Lawmakers grill top intelligence officials on threats posed by Russia, China, and North Korea
- The leaders of six top US intelligence agencies testified before the Senate Intelligence Committee on Tuesday for its annual "Worldwide Threats" hearing.
- Topics ranged from cybersecurity to terrorism to nuclear threats.
- The three big subjects were Russia, China, and North Korea.
The Senate Intelligence Committee grilled a panel of top-ranking intelligence officials about a series of rising global and cyber threats the United States faces on Tuesday.
Lawmakers and intel officials focused on the threats posed by China, Russia, and North Korea in particular. The hearing was elevated amid multiple congressional and FBI investigations into Russia's interference in the 2016 election.
Director of National Intelligence Dan Coats warned that Kremlin influence operations would continue for the foreseeable future, and that Russia's next target is the 2018 midterm elections.
In addition to Coats, witnesses included CIA director Mike Pompeo, FBI director Christopher Wray, Defense Intelligence Agency director Lt. Gen. Robert Ashley, National Security Agency director Adm. Mike Rogers, and National Geospatial Intelligence Agency director Robert Cardillo.
Coats said addressing cybersecurity threats was his "greatest concern" and "top priority," placing it ahead of threats like terrorism and weapons of mass destruction.
"Frankly, the United States is under attack," Coats said, "by entities that are using cyber to penetrate virtually every major action that takes place" within the country.
He went on to outline major cyber threats posed by Russia, North Korea, and China, adding that Russia is likely to pursue "even more aggressive cyber attacks" than what it has previously undertaken "with the intent of degrading our democratic values and weakening our alliances."
The intelligence chiefs unanimously agreed, when asked, that they had seen no decrease in Russia's influence operations and that the Kremlin would continue targeting US elections, beginning with the 2018 midterms.
Officials also said that their assessment of Russia's threat had not changed since the intelligence community released a declassified report on Russia's election meddling in January 2017.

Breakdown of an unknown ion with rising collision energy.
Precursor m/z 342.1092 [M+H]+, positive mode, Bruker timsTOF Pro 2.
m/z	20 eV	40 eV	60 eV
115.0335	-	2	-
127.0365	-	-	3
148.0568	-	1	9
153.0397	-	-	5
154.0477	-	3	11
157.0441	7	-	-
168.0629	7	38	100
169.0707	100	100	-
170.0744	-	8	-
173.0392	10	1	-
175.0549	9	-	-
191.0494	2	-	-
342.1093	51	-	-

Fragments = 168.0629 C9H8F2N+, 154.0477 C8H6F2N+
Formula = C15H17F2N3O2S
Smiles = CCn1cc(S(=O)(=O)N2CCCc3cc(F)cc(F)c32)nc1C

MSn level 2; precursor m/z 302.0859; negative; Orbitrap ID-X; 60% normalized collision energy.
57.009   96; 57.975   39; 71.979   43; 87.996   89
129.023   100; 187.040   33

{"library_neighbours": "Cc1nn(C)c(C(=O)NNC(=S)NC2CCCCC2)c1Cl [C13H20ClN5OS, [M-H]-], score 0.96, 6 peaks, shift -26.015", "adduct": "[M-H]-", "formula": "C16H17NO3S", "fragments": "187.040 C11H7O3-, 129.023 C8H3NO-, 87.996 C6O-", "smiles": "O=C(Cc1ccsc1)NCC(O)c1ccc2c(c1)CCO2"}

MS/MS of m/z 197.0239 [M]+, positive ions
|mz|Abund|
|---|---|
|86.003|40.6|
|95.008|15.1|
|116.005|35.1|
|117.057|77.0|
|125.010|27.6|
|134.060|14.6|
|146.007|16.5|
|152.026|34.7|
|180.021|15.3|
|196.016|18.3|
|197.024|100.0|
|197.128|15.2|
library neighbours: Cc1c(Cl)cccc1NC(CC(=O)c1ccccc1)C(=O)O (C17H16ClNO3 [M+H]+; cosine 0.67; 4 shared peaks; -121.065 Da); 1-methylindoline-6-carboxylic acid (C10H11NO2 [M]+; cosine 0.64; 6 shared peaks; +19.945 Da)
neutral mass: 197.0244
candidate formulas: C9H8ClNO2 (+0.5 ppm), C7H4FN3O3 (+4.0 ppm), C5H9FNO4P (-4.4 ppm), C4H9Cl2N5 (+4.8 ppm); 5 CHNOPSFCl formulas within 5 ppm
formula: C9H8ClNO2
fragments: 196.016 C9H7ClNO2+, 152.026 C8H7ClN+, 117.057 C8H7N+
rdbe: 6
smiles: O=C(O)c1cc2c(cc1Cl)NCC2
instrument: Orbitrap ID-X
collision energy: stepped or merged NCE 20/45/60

Weaponizing social media to spread fake news
Sen. Mark Warner, the ranking member, told the panel that the US was "caught off guard" by the way Russia weaponized social media during the 2016 election to push pro-Trump propaganda and sow discord within the country.
In addition to using Twitter and Facebook to spread fake news, Russia-linked Facebook accounts also bought ads focused on exploiting American divisions over issues like race and immigration.
The accounts' activity did not stop at posting controversial memes and hashtags - many even organized events, rallies and protests, some of which galvanized dozens of people.
The US intelligence community concluded in January 2017 that the social media operation was part of a larger influence campaign by Russia - and that assessment, according to former intelligence chief James Clapper, "did serve to cast doubt on the legitimacy" of the election outcome.
In response to Warner's concerns about continued Russian social media use, Coats said the intelligence community's priority was to address the issue "as quickly as possible."
He added they were working in conjunction with the private sector, which Coats said was beginning to recognize the problems their platforms have raised. "We cannot, as a federal government, direct them what to do, but we are expending every effort to work with them," he said.
Following Warner's claim that the US was ill-prepared to handle Russia's disinformation campaign, Republican Sen. Jim Risch disagreed and said the "American people are ready for this. Now they're going to look askance a lot more at the information that is attempted to be passed out through social media."
"The American people are smart people, they realize people are attempting to manipulate them, both domestic and foreign," Risch continued. "I agree with everybody on the panel that this is going on. This is the way the Russians have done business. This is no surprise to us ... so I think the American people are much more prepared than before."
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